Voorhees Craftsman Mission Oak Furniture - Antique Arts and Crafts

Mission Oak Furniture Antique

Historical Furniture / March 21, 2020

As part of the Arts and Crafts movement, furniture made of oak with simple lines and minimal embellishment was extremely popular in America during the first quarter of the 20th century. The style was named "Mission" during its heyday since it was supposedly based on furniture found in the Franciscan missions in California, according to American Funiture: Tables, Chairs, Sofas & Beds by Marvin D. Schwartz.

This type of furniture is also referenced as Mission Oak from time to time, since it was most often crafted of oak wood, and also as "Craftsman" style.

Characteristics of Mission Furniture

The distinctive characteristics of Mission style furniture, popular from about 1900 through 1925, are easy to recognize. Lines will be simple and straight for the most part, with very few curves and no ornate carving. Any carving usually takes the shape of inconspicuous linear grooves. Elements are most often chunky and flat or squared. The overall look is heavy, and some see it as quite masculine.

The squared Marlborough leg was the norm for Mission furniture and decorative feet were rarely used. Any foot present, on a pedestal dining table for instance, is usually block or modified block in style. Chair and settee backs usually have a series of horizontal boards, also known as stiles, across the area where the back would rest.

Many chairs, including rockers, had leather seats.

While Mission pieces in general may have exposed pegs or tenon ends, decorative elements are very much kept to a minimum in the tradition of Arts & Crafts styling. Brasses and hinges used were very basic, but they do add a distinctive touch of flair to desks and sideboards.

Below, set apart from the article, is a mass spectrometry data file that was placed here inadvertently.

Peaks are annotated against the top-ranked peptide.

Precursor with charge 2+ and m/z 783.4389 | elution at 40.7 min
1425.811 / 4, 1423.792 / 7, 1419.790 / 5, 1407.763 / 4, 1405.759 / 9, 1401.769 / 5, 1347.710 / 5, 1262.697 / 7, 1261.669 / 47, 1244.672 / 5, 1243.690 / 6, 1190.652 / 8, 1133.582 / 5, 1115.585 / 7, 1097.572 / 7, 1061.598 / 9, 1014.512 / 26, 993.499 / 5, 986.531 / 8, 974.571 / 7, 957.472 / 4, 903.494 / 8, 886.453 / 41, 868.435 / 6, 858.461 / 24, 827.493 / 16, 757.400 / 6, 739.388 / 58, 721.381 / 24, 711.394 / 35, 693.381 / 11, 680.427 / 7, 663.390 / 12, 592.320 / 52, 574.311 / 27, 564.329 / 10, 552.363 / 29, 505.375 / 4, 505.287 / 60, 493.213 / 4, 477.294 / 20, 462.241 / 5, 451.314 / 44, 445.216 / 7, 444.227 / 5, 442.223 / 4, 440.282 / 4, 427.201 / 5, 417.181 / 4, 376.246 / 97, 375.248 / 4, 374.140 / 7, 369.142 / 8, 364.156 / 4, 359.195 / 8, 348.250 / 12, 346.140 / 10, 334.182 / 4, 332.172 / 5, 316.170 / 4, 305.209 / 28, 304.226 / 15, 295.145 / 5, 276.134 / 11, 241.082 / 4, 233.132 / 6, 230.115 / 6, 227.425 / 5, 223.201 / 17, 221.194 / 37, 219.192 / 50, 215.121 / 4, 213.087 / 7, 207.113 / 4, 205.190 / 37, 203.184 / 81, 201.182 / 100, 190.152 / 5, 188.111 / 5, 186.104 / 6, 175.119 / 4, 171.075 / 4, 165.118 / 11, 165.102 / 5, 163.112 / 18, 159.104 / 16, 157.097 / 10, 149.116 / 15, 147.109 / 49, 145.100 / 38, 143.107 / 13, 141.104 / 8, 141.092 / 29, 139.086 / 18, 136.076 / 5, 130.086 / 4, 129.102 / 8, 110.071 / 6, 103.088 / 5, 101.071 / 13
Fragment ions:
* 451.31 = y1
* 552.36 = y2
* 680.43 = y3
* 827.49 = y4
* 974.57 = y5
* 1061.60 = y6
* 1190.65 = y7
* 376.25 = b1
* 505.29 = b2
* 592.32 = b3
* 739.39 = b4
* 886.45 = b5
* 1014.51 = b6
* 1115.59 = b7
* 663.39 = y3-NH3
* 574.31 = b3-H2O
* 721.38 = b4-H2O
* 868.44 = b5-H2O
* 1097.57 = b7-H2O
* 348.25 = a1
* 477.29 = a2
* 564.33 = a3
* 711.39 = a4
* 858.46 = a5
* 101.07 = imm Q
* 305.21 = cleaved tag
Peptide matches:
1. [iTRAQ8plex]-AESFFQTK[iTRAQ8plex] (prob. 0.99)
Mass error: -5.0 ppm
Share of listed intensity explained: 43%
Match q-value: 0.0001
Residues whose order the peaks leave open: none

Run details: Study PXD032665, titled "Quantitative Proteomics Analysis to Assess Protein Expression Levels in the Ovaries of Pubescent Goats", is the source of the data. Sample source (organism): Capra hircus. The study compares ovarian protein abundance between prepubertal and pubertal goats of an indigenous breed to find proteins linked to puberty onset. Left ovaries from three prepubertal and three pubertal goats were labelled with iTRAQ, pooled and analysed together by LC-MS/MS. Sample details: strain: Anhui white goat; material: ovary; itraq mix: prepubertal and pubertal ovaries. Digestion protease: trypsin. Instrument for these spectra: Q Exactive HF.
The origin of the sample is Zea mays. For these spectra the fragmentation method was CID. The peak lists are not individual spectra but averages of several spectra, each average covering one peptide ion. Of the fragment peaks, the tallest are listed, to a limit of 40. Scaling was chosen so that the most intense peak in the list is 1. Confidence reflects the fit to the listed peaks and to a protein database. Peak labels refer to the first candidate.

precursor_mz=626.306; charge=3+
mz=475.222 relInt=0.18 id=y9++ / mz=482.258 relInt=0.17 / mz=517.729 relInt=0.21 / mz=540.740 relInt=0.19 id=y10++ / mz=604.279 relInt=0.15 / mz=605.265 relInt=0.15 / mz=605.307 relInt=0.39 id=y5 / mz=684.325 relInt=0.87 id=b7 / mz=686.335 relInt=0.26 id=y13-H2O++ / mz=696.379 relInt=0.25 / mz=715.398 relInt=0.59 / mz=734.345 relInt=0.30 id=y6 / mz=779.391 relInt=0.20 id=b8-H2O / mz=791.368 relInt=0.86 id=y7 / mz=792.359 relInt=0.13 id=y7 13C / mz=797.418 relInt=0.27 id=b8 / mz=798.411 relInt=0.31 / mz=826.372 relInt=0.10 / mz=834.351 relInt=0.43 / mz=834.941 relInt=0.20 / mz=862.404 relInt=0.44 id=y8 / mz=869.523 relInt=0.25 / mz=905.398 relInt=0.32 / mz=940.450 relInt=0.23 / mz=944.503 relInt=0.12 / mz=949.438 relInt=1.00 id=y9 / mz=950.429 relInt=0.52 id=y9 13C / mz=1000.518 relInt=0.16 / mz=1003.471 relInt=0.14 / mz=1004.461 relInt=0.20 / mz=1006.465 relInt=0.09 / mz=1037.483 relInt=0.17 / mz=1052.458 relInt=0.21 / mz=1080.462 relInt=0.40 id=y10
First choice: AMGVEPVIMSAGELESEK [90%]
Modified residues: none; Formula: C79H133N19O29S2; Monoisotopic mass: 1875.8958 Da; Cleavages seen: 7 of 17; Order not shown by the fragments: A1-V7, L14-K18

The wood used in Mission furniture was oak in most cases. Colors vary from piece to piece and maker to maker, but they are often light to medium in finish and many have darkened with age.

Who Was Making Mission Style Furniture?

Mission furniture is very often associated with Gustav Stickley. He was no doubt the master of this simple style and his work is considered to be some of the most important. But Gustav Stickley, who referred to his work as Craftsman style, had a number of competitors including his own brothers and other furniture makers like Charles Limbert and Elbert Hubbard's Roycroft community.

Gustav Stickley, who was an architect and publisher in addition to a furniture designer, believed that furniture should be made well, comfortable to use, and sensible. Basically, this was the mission in Mission style. He founded what would become Craftsman Workshops in 1898, and by 1900 his production was immersed in Arts and Crafts style. He made his practical furniture in Eastwood, New York through 1916, and promoted his wares in his own magazine, The Craftsman.

In the truest sense, however, Limbert’s simple-yet-sturdy furniture (the pieces without an overly Dutch influence) probably came closest to what Mission styling was all about.

His pieces used thinner stiles (the vertical elements as used in chair backs) in comparison to the thicker components Gustav Stickley and others employed crafting this type of furniture.

Five Stickley brothers eventually made Mission style furniture including Gustav. Of them, L & J.G. Stickley's designs followed in Gustav’s footsteps the most closely. Leopold and John George would sometimes incorporate more flowing curves in comparison to the craftsmanship of their older brother.

Is All Mission Furniture Valuable?

It is important to keep in mind that most Mission style furniture was mass-produced and not all pieces are of the caliber of Gustav Stickley’s work nor or they as desirable among collectors. Many of the pieces made by lesser manufacturers are not particularly well designed, according to Schwartz.

That’s not to say that furniture produced by the companies owned by Gustav’s brothers and Limbert, for example, aren’t valuable. Most pieces bearing the brand of one of these businesses will hold its own in the secondary marketplace.

Source: www.thespruce.com